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Now we know the real reason Google is becoming a wireless carrier

Published Mar 2nd, 2015 9:05AM EST
Google Wireless Carrier Sundar Pichai
Image: Bloomberg Businessweek

Google really is going to become a wireless carrier, although you shouldn’t expect it to have a major impact on the markets where it’s launched as Google Fiber has. During a talk at Mobile World Congress this week, Android and Chrome boss Sundar Pichai explained that Google is really going to become a mobile virtual network operation (MVNO) but added that for the time being it doesn’t have plans to build its own nationwide network capable of rivaling carriers such as AT&T, Verizon, Sprint or T-Mobile.

RELATED: 5 reasons Google’s move to become a wireless carrier may be doomed to fail

So what is Google planning on doing in the wireless space, then? The Information’s Amir Efrati tweets out that the Google MVNO is going to be to the wireless business what Google’s own Nexus devices are to the Android smartphone market. In other words, while Nexus devices might not be industry-shaking bestsellers, they do establish certain benchmarks that Google would like to see Android OEMs match in their own work.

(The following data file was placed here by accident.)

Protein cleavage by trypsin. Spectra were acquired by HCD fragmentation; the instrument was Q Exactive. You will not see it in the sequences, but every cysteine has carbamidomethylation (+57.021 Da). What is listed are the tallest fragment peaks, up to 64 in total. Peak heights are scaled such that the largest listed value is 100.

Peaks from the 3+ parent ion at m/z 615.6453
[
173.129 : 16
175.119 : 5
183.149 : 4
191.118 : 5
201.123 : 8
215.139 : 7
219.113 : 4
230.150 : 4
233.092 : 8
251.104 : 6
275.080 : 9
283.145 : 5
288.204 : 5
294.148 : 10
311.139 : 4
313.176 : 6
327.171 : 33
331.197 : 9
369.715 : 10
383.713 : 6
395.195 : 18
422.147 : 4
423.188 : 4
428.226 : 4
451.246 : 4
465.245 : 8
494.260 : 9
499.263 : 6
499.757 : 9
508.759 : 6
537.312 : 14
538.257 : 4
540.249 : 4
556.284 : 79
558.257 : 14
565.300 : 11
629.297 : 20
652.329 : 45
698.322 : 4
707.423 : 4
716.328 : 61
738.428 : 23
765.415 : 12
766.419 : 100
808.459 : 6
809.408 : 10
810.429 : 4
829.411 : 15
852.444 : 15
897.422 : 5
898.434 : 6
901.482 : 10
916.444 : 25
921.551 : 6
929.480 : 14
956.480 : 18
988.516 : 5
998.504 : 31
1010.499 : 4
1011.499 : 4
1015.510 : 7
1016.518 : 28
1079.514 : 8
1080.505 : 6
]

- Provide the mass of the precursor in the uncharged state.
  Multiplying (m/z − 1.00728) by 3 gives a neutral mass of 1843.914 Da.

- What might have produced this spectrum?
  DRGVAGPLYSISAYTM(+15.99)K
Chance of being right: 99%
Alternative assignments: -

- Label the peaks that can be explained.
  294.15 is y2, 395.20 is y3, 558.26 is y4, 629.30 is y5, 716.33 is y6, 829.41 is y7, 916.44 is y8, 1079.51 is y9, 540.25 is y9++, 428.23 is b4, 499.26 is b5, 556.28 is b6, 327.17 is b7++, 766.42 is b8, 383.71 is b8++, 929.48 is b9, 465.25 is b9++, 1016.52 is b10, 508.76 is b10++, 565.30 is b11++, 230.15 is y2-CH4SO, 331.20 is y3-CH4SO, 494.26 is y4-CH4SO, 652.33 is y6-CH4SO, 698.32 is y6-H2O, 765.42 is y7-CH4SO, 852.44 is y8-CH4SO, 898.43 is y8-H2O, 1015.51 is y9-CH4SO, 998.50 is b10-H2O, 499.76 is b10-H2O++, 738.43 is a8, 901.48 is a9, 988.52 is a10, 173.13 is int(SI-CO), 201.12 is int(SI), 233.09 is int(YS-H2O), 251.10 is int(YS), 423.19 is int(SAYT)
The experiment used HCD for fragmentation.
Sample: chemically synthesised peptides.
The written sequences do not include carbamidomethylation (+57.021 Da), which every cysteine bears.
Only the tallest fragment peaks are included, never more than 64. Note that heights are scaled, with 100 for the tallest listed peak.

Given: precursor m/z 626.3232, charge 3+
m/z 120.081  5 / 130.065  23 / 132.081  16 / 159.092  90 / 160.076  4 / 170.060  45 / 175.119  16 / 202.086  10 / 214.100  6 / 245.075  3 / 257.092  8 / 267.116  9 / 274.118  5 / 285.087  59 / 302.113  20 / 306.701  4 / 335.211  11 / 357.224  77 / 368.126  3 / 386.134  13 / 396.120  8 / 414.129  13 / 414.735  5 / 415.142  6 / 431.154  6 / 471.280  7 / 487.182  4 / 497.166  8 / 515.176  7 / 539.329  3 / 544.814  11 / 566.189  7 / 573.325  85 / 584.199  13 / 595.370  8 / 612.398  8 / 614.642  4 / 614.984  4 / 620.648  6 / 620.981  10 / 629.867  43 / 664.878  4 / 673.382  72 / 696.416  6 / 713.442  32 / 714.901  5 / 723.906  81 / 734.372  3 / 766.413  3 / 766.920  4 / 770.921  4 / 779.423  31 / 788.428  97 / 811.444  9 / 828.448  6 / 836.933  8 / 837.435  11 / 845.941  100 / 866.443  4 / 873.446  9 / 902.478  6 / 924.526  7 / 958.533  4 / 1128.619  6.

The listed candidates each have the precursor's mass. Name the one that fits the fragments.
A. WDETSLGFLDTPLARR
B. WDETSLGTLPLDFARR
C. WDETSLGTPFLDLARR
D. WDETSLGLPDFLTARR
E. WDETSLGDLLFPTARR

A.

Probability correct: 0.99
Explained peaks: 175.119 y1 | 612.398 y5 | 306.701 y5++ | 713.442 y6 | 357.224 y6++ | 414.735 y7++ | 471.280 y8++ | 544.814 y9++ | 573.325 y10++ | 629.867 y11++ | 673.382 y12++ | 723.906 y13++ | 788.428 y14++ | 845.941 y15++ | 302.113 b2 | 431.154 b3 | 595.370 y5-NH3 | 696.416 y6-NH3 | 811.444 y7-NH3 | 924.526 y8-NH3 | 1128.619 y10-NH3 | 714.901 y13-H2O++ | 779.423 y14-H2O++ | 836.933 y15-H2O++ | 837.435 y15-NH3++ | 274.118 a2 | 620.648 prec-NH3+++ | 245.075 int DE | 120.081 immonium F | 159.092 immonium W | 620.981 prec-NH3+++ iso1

In his talk, Pichai said that Google will “expect carrier partners to adopt” some of the practices it’s put forward in its own service, including the ability for Wi-Fi signals to automatically pick up phone calls if they’re dropped by carriers’ own LTE networks.

“We want to experiment along those lines,” Pichai explains. “We don’t intend to be a network operator at scale. We are actually working with carrier partners. Will announce something in the coming months.”

At any rate, it was never realistic to expect Google to become a major wireless carrier outright since it obviously lacks the spectrum needed to pull off such a feat. We’ll be very interested to see how Google’s small-scale MVNO impacts the wireless industry in the coming months, if at all.

Brad Reed
Brad Reed Staff Writer

Brad Reed has written about technology for over eight years at and Network World. Prior to that, he wrote freelance stories for political publications such as AlterNet and the American Prospect. He has a Master's Degree in Business and Economics Journalism from Boston University.